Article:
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Objects with Private Variables

by btrott (Parson)
on Apr 20, 2000 at 23:26 UTC ( #8251=perltutorial: print w/ replies, xml ) Need Help??

Objects with Private Variables

Designed to answer the question: how can I give my object "private" variables?

Introduction

Many perl objects are implemented as hash references, which are inherently unprivate. Developers from some other, more highly-private languages often find this unsatisfactory, particularly since Perl is "interpreted" and not compiled into binaries--after all, if anyone can look at your source and see what variables you're using internally in your object, and then they can access those variables, isn't that insecure/dangerous? :)

Anyway, implemented as hash references, it's difficult to really protect your data. But if you implement your object as a closure, you can protect your data as much as you'd like! This method is described in perltoot, and it's pretty neat.

Implementation

The Constructor

You start by declaring your object normally:
package Person; use strict; sub new { my $type = shift; my $class = ref $type || $type; my $self = { NAME => undef, AGE => undef };
Up until here, everything looks normal: you've declared a package "Person", and you've started to create a constructor; you determine the class that this object will be bless'ed into; and you set up the data fields. A person will have a name and an age.

If we were implementing our object as a hash reference, we'd bless $self into $class and be done with it. But that would let any user of our object mess with NAME and AGE directly, rather than through our accessor methods.

So, instead of a hash reference, we implement the object as a closure. A closure is a subroutine reference that has access to the lexical variables that were in scope when it was created. So, in this case, we're most concerned with our closure being able to access the fields in $self.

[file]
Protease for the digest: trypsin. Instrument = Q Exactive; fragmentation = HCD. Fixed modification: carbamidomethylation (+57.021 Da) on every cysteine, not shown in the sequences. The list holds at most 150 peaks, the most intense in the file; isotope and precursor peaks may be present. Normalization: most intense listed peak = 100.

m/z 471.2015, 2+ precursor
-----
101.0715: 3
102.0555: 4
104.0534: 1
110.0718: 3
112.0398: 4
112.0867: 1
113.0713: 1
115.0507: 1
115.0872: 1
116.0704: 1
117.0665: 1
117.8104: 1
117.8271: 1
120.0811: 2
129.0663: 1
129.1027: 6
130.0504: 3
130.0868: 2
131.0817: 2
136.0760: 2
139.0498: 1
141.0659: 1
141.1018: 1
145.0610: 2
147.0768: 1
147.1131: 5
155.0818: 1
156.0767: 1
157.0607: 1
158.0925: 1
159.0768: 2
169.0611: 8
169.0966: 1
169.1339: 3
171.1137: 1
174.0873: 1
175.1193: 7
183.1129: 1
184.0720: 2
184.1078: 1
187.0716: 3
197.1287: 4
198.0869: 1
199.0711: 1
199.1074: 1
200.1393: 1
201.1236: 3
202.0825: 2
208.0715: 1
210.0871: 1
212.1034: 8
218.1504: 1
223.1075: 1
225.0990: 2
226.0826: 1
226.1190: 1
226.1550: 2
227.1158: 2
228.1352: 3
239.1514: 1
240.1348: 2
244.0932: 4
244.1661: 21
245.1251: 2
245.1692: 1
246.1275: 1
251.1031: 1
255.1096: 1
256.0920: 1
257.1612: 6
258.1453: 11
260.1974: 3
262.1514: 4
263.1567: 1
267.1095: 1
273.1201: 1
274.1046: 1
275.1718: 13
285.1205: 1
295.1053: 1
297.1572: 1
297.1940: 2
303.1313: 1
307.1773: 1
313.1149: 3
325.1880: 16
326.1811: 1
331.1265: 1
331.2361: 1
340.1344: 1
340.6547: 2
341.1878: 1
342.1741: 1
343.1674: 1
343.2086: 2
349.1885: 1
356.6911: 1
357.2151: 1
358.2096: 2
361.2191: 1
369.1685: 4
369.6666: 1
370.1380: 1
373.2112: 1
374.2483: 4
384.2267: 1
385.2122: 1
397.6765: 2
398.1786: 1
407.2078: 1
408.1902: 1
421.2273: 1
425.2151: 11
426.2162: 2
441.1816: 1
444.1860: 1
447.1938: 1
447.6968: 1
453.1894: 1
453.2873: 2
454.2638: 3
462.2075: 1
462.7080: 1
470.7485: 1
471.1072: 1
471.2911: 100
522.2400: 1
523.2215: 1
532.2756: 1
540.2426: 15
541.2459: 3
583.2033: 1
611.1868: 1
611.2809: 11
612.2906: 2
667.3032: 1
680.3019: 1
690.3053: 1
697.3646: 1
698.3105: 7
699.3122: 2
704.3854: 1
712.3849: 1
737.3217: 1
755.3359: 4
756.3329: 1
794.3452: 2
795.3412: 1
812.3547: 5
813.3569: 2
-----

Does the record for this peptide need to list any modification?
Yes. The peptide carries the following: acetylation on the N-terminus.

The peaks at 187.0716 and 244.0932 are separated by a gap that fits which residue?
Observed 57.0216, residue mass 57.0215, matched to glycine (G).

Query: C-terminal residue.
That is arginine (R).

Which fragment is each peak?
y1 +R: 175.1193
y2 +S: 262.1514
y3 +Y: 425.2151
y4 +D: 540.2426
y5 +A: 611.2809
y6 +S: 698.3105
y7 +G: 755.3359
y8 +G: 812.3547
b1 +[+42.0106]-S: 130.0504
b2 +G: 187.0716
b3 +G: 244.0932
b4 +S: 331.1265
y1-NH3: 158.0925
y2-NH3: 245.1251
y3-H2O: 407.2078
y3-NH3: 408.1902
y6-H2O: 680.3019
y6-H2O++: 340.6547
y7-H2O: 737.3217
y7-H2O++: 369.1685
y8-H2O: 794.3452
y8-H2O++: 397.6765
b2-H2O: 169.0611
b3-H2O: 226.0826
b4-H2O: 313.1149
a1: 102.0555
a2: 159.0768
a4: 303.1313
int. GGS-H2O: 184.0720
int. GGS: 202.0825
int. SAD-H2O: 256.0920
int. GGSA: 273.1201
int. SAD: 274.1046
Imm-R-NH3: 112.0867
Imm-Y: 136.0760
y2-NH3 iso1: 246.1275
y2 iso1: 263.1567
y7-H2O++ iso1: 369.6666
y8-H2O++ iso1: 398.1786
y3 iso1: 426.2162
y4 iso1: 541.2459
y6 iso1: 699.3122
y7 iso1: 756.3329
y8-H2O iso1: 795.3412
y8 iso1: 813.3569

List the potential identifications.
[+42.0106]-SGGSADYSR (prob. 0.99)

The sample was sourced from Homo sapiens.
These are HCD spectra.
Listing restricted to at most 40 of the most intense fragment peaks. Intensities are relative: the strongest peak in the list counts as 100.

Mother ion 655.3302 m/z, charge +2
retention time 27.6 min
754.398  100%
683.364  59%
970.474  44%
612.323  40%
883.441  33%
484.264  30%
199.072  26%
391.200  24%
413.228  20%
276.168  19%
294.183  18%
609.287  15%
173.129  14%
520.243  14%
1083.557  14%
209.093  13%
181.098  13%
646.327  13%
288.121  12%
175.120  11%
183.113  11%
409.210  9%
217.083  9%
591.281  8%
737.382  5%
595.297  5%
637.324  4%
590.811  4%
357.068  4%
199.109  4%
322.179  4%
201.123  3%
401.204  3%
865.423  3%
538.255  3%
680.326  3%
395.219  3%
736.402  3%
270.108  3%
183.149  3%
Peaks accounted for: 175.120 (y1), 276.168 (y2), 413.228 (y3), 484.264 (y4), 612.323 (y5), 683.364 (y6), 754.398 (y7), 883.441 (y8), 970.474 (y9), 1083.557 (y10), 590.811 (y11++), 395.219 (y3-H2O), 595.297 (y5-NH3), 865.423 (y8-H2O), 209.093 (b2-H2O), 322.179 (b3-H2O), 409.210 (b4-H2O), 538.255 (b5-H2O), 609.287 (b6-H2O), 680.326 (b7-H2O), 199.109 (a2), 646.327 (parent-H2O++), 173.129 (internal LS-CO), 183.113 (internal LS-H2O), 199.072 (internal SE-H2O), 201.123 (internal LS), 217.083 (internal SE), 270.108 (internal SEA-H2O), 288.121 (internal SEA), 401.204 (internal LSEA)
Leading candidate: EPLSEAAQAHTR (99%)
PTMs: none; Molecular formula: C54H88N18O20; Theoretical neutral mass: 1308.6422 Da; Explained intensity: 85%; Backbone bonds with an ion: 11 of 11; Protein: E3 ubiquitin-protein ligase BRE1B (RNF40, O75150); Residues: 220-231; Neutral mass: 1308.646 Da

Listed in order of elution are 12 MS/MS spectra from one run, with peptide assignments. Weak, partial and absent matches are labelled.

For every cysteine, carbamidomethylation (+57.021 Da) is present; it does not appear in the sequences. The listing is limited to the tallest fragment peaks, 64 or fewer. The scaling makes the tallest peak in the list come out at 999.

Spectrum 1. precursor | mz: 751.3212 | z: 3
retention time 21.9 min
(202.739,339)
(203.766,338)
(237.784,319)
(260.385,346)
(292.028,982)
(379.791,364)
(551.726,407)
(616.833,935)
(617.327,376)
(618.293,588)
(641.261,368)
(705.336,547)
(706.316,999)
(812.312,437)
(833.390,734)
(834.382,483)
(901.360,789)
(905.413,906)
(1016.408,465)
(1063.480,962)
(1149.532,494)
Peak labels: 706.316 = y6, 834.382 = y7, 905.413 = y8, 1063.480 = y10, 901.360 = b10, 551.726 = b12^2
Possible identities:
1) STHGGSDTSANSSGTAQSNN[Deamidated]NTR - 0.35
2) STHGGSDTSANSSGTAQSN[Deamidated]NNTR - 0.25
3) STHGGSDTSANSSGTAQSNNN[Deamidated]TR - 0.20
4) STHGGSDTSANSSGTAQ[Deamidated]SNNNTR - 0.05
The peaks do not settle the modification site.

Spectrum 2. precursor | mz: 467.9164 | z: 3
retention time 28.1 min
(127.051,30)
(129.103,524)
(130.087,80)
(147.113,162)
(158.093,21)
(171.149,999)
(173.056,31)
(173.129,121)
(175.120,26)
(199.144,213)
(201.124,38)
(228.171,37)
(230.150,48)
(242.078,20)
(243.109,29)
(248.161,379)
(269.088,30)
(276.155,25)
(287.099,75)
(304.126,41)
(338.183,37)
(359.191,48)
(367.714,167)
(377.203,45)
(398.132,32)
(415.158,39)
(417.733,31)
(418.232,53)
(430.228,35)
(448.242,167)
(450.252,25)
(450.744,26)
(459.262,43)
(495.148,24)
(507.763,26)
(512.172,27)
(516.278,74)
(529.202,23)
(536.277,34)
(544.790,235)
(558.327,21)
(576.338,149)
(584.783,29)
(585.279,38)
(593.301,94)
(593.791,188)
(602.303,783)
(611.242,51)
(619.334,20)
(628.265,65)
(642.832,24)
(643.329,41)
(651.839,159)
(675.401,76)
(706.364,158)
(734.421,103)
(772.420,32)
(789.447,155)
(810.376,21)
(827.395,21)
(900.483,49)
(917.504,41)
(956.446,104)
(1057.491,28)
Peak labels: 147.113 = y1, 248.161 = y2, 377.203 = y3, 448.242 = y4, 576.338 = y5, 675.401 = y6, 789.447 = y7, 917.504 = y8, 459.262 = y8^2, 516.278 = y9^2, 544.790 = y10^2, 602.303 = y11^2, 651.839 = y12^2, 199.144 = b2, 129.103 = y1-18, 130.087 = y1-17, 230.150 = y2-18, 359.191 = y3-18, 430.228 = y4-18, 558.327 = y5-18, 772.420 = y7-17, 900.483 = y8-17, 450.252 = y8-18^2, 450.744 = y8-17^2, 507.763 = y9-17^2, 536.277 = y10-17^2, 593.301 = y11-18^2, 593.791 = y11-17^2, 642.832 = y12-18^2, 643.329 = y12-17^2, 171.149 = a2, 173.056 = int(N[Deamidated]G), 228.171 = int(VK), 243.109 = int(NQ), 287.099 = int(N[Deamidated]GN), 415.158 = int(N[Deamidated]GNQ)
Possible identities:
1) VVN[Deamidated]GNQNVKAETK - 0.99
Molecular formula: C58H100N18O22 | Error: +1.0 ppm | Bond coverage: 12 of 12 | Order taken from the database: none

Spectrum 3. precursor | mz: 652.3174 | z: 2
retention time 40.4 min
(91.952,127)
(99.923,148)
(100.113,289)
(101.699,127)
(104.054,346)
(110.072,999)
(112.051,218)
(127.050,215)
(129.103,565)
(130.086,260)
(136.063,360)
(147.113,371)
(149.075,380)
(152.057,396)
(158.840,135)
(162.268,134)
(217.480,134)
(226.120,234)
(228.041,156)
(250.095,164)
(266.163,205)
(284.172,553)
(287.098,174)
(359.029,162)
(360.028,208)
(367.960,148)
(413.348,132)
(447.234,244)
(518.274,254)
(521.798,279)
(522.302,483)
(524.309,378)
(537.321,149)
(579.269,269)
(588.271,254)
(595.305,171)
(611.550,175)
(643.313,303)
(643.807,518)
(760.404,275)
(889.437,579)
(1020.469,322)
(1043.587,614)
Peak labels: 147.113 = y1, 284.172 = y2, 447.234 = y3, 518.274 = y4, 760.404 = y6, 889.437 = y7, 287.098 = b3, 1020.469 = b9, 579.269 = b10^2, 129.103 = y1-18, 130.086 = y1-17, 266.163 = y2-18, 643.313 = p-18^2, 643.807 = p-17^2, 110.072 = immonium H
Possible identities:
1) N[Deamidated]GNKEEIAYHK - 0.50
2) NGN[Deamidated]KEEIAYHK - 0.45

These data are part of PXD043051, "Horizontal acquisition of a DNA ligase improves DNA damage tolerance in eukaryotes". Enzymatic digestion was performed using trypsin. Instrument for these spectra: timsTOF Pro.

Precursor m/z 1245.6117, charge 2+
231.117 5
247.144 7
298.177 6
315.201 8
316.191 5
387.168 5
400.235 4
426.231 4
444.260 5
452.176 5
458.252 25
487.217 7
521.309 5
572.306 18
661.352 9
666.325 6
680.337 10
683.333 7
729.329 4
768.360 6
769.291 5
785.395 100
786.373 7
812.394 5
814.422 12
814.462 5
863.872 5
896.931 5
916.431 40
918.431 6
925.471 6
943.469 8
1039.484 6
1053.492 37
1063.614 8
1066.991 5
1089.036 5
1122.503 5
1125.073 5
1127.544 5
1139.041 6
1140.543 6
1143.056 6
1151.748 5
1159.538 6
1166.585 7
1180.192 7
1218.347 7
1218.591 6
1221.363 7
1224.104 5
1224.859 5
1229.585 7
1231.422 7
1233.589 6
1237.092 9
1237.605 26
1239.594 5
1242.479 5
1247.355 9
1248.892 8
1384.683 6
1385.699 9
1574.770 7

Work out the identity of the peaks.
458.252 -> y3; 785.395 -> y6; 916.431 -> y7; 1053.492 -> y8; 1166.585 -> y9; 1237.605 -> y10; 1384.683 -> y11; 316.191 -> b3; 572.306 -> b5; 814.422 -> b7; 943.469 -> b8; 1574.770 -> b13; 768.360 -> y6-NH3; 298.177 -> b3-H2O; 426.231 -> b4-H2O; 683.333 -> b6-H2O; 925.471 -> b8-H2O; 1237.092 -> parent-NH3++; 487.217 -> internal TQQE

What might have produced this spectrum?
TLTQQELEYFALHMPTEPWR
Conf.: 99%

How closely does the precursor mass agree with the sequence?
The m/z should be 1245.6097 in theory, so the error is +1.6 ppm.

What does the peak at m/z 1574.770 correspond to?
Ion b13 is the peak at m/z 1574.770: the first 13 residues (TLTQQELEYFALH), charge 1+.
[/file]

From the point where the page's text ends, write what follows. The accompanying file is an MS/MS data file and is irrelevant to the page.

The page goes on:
The closure will be an anonymous subroutine that will act as an accessor/setter method. We'll give it a field name (NAME or AGE), and a possible second argument (a value to set that field to), and it will return the value of the field. So let's implement that:

my $closure = sub { my $field = shift; @_ and $self->{$field} = shift; $self->{$field}; };
Pretty simple: the closure takes a field, sets the field if it's given a value, and returns the value either way.

Now the magic: we're going to bless our closure into $class so that the closure *is* the object!

bless $closure, $class; $closure; }
We create a new closure object, blessing it into $class, and return it; and we're done.

Accessor Methods

Now we just need to write our accessor methods. We need one of these for each data fields; they'll be the interface to our object. They'll receive the object (the closure) as their zeroth argument, and then any additional information (such as the value to set the field to) as additional arguments:
sub name { &{ $_[0] }("NAME", @_[1 .. $#_ ] ) } sub age { &{ $_[0] }("AGE", @_[1 .. $#_ ] ) }
As mentioned, these receive the closure (a code reference) as the zeroth argument, so they invoke that code reference. The arguments they provide are the field name ("NAME" or "AGE"), and then a list of any other arguments that were handed to them.

Thus, what happens is that the closure (which, remember, has access to our data fields via $self) gets the name of the field, sets the value of the field if a value is provided, then returns the value.

Usage

You can use this object just as you would any other. Here's a short example:
use strict; use Person; my $person = new Person; $person->name("Foo Bar"); $person->age(22); print $person->name, " is ", $person->age, " years old.\n";

What's Neat About This

From a user's perspective, this looks and acts just like a "normal" (ie. hash reference) object. But the user has no way at all of accessing or modifying your data fields unless you've defined an accessor method.

For example, you could define a new data field (called "PRIVATE", for example)--and if you didn't define an accessor method, the user would have no way of accessing that field. In your implementation, however, you could access it as much as you wished (although you'd have to go through the closure to do so).

Which, I think, is pretty neat.

See Also

This tutorial is based on the example given in Tom Christiansen's perltoot, so look there for his explanation and some other fun tricks.

Comment on Objects with Private Variables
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Re: Objects with Private Variables
by Anonymous Monk on Mar 30, 2003 at 16:21 UTC
    So how does the closure know what $self it is using? As far as I understand, $self will be out of scope when I return from "new". Or is a new reference to the "new" block saved each time it runs?

      You missed the key point - the anonymous subroutine is a closure because it "captures" the $type, $class and $self instances. So when you call the function later the $self variable is still accessible from inside $closure thus it all works.

Re: Objects with Private Variables
by runrig (Abbot) on Mar 30, 2003 at 17:26 UTC